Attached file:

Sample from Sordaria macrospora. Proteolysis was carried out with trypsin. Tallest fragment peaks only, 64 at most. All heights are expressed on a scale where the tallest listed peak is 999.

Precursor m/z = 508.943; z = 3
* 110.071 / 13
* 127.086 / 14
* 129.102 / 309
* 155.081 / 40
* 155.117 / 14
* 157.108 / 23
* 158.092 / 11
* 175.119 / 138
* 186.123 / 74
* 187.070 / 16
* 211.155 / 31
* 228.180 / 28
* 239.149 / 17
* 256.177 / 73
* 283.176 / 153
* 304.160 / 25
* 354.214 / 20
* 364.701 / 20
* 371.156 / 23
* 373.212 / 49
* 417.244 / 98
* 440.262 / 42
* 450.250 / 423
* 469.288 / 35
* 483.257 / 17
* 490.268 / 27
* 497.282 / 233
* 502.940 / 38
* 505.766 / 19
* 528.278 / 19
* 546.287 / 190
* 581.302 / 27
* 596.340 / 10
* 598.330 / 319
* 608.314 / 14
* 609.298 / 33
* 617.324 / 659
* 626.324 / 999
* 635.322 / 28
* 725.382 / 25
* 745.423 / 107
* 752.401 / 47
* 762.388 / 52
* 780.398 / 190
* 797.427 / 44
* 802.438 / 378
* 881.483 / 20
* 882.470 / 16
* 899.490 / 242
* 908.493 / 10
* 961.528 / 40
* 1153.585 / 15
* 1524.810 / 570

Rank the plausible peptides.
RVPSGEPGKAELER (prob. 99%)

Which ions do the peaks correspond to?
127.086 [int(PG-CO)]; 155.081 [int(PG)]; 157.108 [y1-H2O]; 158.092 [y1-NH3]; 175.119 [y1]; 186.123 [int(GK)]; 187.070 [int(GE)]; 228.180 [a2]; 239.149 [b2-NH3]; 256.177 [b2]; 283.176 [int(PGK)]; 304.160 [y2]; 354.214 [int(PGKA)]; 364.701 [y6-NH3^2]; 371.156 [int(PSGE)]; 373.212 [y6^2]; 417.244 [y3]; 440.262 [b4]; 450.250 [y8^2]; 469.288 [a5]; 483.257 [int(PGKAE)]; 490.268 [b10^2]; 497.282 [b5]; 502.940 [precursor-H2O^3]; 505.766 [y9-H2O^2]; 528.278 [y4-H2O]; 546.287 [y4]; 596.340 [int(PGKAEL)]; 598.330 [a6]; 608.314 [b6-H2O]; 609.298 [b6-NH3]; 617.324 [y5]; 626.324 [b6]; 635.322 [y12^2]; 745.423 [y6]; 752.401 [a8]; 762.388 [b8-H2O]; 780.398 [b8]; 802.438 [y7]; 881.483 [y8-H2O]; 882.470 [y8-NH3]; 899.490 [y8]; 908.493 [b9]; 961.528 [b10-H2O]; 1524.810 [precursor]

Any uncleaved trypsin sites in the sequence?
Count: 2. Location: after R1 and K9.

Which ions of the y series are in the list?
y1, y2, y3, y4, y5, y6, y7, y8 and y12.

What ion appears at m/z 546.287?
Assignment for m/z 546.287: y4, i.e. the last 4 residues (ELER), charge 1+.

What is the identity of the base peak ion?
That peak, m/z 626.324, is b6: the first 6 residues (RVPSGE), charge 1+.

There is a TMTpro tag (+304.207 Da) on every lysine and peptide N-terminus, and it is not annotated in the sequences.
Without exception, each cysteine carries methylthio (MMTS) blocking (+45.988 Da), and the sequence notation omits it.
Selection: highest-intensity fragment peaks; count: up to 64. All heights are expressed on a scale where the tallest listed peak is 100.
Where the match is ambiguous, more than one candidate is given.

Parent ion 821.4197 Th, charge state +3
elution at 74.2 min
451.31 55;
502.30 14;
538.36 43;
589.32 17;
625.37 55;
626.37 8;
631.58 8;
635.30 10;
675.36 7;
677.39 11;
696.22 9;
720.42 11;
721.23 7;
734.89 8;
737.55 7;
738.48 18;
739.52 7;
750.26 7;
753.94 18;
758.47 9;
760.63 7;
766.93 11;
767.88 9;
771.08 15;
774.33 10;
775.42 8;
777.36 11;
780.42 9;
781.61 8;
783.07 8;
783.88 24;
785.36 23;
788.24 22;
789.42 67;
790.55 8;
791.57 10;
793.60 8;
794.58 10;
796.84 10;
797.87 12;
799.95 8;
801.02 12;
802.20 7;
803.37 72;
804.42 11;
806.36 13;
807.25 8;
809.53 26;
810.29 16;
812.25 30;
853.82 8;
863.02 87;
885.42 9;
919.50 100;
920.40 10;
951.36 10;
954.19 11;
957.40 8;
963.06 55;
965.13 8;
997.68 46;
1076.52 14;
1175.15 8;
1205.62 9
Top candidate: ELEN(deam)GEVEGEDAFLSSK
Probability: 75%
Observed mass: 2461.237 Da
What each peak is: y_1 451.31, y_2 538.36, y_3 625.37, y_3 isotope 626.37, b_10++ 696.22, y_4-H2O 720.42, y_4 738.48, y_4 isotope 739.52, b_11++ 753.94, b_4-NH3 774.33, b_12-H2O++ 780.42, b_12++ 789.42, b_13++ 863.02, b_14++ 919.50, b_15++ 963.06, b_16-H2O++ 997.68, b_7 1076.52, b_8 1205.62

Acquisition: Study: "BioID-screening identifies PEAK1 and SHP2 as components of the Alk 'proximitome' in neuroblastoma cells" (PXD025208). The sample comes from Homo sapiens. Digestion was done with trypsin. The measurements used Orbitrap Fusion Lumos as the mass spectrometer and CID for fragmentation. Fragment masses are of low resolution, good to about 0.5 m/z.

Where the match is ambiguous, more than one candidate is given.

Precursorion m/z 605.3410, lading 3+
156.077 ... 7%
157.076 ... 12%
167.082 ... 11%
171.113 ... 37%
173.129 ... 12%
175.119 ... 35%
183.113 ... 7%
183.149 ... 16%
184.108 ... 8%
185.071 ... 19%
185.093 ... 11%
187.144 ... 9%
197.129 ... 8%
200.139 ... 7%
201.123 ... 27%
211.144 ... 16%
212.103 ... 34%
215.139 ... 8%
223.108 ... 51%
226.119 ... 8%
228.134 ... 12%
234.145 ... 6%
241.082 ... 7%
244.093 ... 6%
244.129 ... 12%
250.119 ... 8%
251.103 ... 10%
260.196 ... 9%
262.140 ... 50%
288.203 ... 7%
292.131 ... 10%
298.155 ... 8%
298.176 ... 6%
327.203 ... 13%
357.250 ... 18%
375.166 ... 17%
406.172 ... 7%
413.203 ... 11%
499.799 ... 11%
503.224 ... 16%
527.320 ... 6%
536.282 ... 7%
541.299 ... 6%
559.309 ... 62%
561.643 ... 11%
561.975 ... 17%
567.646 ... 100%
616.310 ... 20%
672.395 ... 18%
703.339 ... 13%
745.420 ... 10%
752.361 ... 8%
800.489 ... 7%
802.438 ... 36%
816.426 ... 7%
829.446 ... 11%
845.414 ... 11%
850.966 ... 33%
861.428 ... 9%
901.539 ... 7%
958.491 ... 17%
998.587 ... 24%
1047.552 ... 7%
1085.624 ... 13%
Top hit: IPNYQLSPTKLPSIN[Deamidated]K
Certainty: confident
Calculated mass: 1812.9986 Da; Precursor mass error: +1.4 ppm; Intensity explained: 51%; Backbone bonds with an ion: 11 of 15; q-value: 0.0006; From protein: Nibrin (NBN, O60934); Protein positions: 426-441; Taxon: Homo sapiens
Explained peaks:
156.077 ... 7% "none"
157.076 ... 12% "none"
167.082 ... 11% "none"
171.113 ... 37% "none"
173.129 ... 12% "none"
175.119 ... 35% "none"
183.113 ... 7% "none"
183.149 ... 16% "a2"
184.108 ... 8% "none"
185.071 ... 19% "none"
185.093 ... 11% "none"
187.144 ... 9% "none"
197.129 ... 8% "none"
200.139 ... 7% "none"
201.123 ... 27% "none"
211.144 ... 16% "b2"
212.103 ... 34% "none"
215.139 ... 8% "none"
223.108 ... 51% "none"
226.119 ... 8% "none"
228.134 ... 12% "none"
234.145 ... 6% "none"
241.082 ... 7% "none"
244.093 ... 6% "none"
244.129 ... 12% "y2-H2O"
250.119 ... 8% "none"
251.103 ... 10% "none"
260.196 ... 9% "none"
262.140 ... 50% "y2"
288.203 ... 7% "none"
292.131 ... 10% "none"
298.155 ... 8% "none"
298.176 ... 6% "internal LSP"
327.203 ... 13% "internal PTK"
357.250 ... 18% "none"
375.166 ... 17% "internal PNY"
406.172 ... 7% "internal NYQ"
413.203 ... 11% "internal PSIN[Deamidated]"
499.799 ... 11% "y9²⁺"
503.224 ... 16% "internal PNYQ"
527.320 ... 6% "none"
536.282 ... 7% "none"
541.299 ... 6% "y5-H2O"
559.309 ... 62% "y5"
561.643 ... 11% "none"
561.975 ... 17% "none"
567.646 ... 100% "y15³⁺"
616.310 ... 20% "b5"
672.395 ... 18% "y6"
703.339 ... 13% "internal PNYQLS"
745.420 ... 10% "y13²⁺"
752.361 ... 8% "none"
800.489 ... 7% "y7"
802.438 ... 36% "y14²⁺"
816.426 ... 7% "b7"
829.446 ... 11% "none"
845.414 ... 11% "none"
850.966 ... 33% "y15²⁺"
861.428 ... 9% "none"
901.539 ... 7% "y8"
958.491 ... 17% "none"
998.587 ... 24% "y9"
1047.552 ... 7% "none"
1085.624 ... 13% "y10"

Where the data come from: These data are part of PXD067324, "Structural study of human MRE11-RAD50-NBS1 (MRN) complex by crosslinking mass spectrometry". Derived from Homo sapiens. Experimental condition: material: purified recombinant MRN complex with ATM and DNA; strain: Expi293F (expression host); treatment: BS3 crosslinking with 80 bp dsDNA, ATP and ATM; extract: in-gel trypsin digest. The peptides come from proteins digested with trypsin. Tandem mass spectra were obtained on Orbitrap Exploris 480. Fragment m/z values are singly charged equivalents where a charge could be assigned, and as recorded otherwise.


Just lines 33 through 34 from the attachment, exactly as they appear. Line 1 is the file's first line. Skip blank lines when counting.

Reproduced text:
* 546.287 / 190
* 581.302 / 27